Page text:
A Plethora of Proverbs

A senior story

old couple on swing

For some reason, I shoehorned in as many proverbs and sayings as I could. I’ve no idea why I decided this was a good idea. Put it down to my age…

Proverbial Wisdom

I remember when Beth started work in our department. She had the face of an angel and the body of a catwalk model. I confided in my grandparents that I thought I had no chance. I’ve been close to my grandparents since I was small. They’re funny.

Gran looked me up and down, peered over her spectacles, and pointed out that I could smarten myself up a bit. She had thought my last girlfriend a bit of a scruff and I suppose my standards had slipped.

According to Gran, first impressions count.

But Gramps said, “You can’t judge a book by its cover.”

’S funny he should mention books, ’cos Beth and I had been comparing the books we read in the lunch break. I like sci-fi; Beth’s into detective novels. We have different tastes in music too.

But Gran said it was well known that opposites attract.

Gramps reckoned it was birds of a feather that flocked together. “Just look at me and your gran, here.”

I wasn’t sure that proved his point, but Gran winked at me, so I kept quiet.

When Rob in Personnel asked Beth out, she turned him down. She made a joke about him being a fast worker, so I decided it was too early for me to ask her.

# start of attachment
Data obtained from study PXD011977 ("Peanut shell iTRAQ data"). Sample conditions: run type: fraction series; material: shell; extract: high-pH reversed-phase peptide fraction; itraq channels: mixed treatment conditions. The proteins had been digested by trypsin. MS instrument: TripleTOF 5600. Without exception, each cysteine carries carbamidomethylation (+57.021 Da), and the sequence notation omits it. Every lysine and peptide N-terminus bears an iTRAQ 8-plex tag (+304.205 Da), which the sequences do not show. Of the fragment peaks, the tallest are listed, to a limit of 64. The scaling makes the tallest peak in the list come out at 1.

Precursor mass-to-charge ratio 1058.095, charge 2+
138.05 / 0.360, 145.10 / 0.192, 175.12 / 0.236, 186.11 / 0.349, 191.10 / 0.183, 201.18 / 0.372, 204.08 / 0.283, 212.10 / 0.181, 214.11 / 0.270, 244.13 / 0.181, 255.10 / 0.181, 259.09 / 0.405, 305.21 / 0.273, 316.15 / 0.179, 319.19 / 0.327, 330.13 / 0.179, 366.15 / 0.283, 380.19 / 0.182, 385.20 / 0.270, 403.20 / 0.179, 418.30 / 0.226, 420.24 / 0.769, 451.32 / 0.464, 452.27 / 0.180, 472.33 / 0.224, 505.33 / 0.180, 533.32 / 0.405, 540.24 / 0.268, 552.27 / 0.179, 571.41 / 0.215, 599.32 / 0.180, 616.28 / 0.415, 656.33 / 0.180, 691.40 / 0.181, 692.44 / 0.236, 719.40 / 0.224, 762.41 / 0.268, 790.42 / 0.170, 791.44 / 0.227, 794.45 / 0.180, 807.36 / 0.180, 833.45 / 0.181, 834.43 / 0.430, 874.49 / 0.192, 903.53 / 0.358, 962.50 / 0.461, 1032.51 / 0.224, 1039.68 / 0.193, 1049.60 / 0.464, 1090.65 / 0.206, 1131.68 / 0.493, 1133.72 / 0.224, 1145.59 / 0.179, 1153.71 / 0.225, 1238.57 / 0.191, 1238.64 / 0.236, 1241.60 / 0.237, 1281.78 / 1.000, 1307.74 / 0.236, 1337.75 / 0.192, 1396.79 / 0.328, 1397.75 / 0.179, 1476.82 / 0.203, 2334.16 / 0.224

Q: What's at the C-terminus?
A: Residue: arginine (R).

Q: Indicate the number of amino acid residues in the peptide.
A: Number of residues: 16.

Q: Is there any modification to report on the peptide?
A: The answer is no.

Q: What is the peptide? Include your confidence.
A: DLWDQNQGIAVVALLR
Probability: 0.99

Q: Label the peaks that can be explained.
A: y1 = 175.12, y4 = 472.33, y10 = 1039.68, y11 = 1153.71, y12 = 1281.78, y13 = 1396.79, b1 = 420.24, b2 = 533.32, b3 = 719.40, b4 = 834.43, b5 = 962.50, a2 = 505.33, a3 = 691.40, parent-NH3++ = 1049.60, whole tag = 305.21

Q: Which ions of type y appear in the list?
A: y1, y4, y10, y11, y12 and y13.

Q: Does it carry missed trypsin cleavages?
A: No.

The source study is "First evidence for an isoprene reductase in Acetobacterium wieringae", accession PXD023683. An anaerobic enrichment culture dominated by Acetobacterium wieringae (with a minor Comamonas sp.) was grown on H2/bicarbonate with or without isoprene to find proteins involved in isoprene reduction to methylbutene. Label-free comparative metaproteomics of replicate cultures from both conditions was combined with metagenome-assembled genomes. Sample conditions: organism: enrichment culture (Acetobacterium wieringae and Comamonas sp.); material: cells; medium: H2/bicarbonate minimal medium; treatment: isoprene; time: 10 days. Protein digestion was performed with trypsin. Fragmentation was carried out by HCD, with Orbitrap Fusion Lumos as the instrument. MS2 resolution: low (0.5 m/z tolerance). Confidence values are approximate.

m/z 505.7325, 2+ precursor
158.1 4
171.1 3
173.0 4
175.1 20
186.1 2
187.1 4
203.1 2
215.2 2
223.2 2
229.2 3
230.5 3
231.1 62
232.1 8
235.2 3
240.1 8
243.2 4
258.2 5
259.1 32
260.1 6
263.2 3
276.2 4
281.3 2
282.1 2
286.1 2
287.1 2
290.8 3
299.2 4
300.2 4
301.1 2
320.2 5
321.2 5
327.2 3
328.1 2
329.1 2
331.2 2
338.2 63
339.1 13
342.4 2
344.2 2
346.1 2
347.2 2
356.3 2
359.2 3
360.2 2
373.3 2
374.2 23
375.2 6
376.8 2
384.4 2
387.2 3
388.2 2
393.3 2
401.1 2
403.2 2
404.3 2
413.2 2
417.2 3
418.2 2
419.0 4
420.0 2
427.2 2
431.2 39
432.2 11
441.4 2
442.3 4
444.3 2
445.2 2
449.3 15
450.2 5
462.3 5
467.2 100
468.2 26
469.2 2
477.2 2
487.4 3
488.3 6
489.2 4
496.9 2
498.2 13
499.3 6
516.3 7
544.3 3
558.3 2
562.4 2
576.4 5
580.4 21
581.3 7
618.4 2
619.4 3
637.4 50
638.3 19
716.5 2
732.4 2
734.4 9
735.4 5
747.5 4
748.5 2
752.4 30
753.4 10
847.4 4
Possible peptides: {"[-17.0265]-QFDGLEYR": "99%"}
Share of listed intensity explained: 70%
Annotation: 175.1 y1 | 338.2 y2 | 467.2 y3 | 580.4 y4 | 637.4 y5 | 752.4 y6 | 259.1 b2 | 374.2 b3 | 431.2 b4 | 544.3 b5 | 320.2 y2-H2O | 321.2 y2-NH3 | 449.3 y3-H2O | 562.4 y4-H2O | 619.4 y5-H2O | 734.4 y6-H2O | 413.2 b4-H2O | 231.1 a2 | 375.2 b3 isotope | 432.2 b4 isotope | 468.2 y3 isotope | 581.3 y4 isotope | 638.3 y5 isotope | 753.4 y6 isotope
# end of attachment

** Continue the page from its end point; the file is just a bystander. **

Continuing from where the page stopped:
Gramps said, “The early bird catches the worm.”

But Gran told me, “Good things come to those who wait.”

So I waited…

In the end, Beth asked me out!

I knew she was The One after a couple of months. I wanted her to move into my flat but was afraid to suggest it. Gran agreed. She thought if Beth said no, I wouldn’t dare ask again. Gran knows me well.

She said we should get to know each other better. “Look before you leap.”

But Gramps warned me, “He who hesitates is lost.”

After a couple more months, I made up my own mind and proposed instead. Beth’s mum and sister were soon embroiled in wedding preparations.

Mum and Gran wanted to help, arguing that many hands made light work.

“And too many cooks spoil the brew,” came a growl from behind Gramps’ newspaper.

In spite of Mum-in-Law having hysterics when Beth wanted to invite her dad, it all turned out well on the day and nobody was hospitalised.

At the reception, Beth’s uncle offered me a job. He was starting up a new company and couldn’t afford to pay much at first, but I’d be given shares in the business. I had reservations. I already had a good job with prospects, and a new wife and mortgage to support.